Sedative Abuse

Benzodiazepines, opioid analgesics and other sedatives have indispensable medical uses, but they can also stimulate the reward center in the brain. In susceptible individuals, this can lead to sedative abuse and misuse (defined as any use of those prescription medications outside of the intent for which it was prescribed), and create a plethora of serious consequences.

Sedative use disorders are regarded as considerable contributors to disability and mortality worldwide. Despite strict government regulation of these drugs in most of the countries, their abuse and its consequences have not only persisted, but also increased. Therefore physicians who are in charge of prescribing sedatives have a significant role in reversing such trends.

One or more criteria must be satisfied in the 12-month period in order to diagnose sedative abuse (but also substance abuse in general). Those are failure to fulfill major obligations due to sedative use, their recurrent use in physically dangerous situations, recurrent legal problems, as well as continued sedative use despite social or interpersonal issues.

Epidemiology and most frequent type of abuse

Benzodiazepines are one of the most frequently prescribed psychotropic medications in the world. Abuse of benzodiazepines is commonly defined as non-medical, recreational use for the sole purpose of creating an intoxicated or “high” state of mind. The National Survey on Drug Use and Health conducted in the United States in 2010 revealed an estimated 186,000 new abusers of benzodiazepine drugs.

Studies suggest that the abuse burden of benzodiazepines may only be evident in specific clinical populations, most notably in detoxified alcoholics and recreational users of other types of drugs. In addition, the abuse of benzodiazepines among individuals kept on opioid agonists (e.g. methadone and buprenorphine) has been repeatedly described in the medical literature.

In accordance with the latter claim, the U.S. Treatment Outcome Prospective Study showed that 73% of heroin users entering into treatment reported some extent of benzodiazepine use in the preceding year, with substantially lower rates of barbiturate use. Furthermore, almost 25% of such patients reported daily benzodiazepine use.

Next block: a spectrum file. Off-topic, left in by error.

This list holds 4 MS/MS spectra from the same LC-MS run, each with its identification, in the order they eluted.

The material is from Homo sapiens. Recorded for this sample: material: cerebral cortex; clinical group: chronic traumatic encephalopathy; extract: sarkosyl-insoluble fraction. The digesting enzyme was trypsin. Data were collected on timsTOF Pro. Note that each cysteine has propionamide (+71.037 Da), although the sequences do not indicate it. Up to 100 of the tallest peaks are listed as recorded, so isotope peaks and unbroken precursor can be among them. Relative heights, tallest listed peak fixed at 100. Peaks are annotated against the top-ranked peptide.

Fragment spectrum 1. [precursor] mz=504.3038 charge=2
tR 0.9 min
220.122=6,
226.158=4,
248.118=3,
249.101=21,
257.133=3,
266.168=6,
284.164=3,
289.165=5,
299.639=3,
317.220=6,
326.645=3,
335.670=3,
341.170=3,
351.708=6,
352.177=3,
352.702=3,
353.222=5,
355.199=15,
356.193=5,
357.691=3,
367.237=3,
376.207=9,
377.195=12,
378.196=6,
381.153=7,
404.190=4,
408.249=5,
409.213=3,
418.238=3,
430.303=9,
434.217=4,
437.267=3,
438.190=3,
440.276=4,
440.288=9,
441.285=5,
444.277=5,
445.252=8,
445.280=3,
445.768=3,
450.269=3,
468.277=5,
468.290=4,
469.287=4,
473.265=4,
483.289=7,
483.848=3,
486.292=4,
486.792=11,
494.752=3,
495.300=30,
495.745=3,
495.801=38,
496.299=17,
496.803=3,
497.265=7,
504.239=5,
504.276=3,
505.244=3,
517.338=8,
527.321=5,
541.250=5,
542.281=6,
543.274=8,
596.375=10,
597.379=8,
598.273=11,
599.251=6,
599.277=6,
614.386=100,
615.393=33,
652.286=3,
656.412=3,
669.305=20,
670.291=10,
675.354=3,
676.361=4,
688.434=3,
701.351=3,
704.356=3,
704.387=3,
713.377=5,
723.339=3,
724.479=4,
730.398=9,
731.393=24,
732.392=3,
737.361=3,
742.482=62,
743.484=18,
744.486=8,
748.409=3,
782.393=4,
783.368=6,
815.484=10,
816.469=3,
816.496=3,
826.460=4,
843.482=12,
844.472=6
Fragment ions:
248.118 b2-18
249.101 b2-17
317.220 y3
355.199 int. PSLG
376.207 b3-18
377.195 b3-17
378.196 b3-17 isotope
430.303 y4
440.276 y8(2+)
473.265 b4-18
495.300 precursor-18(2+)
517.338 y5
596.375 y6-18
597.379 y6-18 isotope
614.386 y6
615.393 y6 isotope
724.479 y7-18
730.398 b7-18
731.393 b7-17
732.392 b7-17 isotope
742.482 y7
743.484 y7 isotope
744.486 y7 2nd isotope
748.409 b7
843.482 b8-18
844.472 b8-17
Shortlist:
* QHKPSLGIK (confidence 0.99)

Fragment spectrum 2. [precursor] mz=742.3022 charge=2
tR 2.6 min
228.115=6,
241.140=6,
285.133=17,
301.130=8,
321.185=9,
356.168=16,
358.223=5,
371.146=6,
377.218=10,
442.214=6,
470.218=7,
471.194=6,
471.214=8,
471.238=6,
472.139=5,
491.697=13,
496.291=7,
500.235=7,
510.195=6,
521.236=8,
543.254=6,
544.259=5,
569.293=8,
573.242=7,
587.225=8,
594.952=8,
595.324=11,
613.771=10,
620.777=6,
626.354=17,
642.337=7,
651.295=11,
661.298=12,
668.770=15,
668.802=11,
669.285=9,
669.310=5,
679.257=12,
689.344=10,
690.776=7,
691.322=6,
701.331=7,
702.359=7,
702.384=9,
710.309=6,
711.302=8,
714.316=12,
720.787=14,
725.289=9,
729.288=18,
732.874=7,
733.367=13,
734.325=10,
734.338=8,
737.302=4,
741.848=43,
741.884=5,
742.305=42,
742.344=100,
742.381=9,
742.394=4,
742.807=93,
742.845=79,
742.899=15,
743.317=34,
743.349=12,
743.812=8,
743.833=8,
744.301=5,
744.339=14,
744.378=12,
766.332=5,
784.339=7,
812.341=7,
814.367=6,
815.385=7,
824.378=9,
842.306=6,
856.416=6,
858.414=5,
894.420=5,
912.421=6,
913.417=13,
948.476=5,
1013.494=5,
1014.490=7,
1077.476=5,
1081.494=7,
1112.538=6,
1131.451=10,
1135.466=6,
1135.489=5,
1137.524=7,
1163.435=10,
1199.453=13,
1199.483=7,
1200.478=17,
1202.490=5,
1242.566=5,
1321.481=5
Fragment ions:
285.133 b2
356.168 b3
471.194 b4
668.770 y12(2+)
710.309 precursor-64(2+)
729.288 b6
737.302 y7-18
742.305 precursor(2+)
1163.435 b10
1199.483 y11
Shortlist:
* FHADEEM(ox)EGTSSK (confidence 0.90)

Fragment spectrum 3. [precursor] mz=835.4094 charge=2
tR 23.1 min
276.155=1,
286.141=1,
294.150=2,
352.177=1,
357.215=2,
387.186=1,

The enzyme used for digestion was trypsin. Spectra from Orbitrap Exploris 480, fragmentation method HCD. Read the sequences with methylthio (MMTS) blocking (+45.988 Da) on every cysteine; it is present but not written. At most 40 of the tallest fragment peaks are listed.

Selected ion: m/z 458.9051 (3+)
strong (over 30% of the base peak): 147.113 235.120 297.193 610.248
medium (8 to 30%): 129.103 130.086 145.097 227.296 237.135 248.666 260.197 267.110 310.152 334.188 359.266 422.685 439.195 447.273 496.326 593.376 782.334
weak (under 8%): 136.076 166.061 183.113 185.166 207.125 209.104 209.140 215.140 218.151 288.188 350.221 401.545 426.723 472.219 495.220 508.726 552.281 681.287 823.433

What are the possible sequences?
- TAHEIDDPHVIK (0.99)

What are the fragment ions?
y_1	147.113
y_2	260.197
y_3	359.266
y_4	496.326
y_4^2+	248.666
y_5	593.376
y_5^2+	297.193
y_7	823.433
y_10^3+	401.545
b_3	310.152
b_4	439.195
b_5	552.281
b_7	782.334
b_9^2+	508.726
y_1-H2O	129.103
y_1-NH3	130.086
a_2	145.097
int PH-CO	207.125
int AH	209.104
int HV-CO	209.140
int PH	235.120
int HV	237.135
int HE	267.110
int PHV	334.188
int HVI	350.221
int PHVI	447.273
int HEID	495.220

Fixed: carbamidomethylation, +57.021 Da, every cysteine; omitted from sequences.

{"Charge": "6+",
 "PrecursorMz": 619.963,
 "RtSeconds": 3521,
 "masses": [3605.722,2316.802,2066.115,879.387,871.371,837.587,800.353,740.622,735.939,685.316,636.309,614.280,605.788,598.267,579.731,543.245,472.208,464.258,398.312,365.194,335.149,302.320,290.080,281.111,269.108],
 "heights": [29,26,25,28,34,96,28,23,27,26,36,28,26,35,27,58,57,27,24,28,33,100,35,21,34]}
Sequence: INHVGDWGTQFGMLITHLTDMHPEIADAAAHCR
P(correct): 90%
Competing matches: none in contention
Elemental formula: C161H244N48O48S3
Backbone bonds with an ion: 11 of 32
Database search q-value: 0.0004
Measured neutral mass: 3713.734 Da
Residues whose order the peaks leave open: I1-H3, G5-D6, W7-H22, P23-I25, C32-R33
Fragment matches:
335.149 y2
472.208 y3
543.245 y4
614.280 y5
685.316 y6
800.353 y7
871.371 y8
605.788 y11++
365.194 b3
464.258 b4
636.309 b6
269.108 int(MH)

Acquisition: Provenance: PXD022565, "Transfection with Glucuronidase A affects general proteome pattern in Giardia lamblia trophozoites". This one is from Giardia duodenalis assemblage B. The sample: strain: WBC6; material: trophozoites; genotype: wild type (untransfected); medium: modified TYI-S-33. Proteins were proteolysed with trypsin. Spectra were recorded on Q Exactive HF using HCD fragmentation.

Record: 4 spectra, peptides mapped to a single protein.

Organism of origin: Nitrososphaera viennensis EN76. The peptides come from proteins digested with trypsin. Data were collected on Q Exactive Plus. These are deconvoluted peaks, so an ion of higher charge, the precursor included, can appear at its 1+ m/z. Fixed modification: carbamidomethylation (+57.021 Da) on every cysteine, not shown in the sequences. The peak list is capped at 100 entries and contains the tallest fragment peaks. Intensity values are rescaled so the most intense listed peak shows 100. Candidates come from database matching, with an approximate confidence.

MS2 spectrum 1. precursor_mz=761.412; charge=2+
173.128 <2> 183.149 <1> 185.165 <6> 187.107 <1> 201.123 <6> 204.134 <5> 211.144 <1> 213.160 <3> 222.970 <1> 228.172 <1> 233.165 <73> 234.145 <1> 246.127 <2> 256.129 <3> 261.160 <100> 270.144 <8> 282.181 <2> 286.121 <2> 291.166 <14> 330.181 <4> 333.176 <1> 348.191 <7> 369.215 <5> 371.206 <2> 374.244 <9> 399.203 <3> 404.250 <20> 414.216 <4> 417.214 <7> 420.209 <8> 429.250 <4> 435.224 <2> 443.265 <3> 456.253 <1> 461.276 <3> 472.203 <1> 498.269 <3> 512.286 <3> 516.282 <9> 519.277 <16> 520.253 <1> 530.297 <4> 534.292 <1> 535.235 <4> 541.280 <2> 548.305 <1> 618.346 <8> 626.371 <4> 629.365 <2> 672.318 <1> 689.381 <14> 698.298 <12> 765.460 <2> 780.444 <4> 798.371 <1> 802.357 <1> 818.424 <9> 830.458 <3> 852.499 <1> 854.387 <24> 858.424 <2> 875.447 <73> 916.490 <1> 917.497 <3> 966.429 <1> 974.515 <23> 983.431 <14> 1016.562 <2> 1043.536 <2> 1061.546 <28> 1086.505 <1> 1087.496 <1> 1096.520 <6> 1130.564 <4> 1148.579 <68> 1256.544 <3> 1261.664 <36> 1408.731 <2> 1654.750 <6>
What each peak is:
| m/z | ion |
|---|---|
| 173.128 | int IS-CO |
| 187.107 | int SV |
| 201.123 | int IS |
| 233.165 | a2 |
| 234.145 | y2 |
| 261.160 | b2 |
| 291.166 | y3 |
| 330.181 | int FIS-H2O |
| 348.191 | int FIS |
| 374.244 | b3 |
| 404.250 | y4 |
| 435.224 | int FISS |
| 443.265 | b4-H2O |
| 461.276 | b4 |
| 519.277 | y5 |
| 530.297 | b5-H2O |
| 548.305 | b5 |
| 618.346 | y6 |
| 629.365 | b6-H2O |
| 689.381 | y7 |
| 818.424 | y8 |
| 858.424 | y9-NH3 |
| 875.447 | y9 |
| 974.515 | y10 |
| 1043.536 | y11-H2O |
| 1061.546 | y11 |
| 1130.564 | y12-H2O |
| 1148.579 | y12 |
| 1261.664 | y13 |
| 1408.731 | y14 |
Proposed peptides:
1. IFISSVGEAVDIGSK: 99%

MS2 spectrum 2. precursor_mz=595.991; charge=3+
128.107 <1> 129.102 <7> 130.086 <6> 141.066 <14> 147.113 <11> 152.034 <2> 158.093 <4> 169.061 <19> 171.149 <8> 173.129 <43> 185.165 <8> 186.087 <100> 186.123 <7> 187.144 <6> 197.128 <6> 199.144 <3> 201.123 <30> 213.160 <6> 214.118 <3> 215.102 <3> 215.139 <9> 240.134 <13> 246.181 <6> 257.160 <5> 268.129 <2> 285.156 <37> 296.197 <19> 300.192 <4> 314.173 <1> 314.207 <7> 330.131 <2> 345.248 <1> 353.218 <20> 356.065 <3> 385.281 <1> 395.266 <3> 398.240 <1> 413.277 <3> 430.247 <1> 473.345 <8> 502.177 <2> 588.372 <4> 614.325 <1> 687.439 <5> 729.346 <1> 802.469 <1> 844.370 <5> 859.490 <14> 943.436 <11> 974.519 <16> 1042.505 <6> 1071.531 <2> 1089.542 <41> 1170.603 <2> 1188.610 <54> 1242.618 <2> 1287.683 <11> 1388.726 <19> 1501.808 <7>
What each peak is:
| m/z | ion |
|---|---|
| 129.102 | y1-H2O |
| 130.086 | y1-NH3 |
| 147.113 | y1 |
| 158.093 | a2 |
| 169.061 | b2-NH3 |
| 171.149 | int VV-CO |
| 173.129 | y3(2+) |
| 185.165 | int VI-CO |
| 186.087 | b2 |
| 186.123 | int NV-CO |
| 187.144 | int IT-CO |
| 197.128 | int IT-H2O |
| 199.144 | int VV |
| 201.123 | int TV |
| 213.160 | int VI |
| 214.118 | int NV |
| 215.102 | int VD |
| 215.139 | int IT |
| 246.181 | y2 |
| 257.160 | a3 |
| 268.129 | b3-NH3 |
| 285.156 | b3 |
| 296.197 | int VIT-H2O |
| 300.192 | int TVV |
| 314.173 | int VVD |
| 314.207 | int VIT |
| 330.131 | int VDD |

Flunitrazepam is a benzodiazepine largely prescribed to individuals with insomnia in many different countries; nevertheless, this drug also gained popularity among alcohol and drug abusers. A myriad of reports point to the use of flunitrazepam as a date rape drug, and it is also involved in many accounts of fatal intoxications.

Alcohol abuse is an important issue as well, since 25% of adults are found to consume alcohol in quantities surpassing recommended limits. Harmful consequences such as acute injury or chronic disease are seen in approximately 10% of individuals with an alcohol use disorder, which makes it the third largest cause of potentially preventable deaths in the United States.

Management of overdose cases

Overdose with sedative drugs usually result in hemodynamic instability, which can be a cause of death due to a cardiorespiratory collapse. Attention should be focused on maintaining adequate oxygenation, airway, as well as hemodynamic support. Supplemental oxygen and aspiration prevention are considered the cornerstones of treatment.

Invasive therapy (other than respiratory support) is rarely required in patients with sedative overdose. Hemodialysis is sometimes considered when patients who overdose with large quantities of chloral hydrate develop life-threatening cardiac symptoms. 24 hours of observation is required for patients overdosed with long-acting sedative hypnotics such as clonazepam.

The effectiveness of delayed orogastric lavage is not confirmed, this approach is often considered in overdoses with sedatives that slow the motility of the gastrointestinal tract or those that develop concretions (namely meprobamate and phenobarbital). The use of orogastric lavage in overdose cases should always be done with caution.

If we want to meet challenges posed by sedative use disorders, the development of better biomarkers that will allow early detection of abuse and improved measurability is of utter most importance. Ideal biomarkers should have high sensitivity and specificity, high positive predictive value, as well as high area under the curve in a receiver-operator characteristic analysis.


  5. Gitlow S. Substance Use Disorders: A Practical Guide. Lippincott Williams & Wilkins, 2007; pp. 1-84.
  6. Burchum J, Rosenthal L, editors. Lehne’s Pharmacology for Nursing Care, 9th edition. Elsevier Health Sciences, 2014; pp. 373-387.

Further Reading

  • All Sedative Content
  • Sedatives – What are Sedatives?
  • List of Sedatives
  • Sedative Dependence
  • What is the Difference Between Sedation and General Anesthesia?

Last Updated: Aug 23, 2018

Written by

Dr. Tomislav Meštrović

Dr. Tomislav Meštrović is a medical doctor (MD) with a Ph.D. in biomedical and health sciences, specialist in the field of clinical microbiology, and an Assistant Professor at Croatia's youngest university – University North. In addition to his interest in clinical, research and lecturing activities, his immense passion for medical writing and scientific communication goes back to his student days. He enjoys contributing back to the community. In his spare time, Tomislav is a movie buff and an avid traveler.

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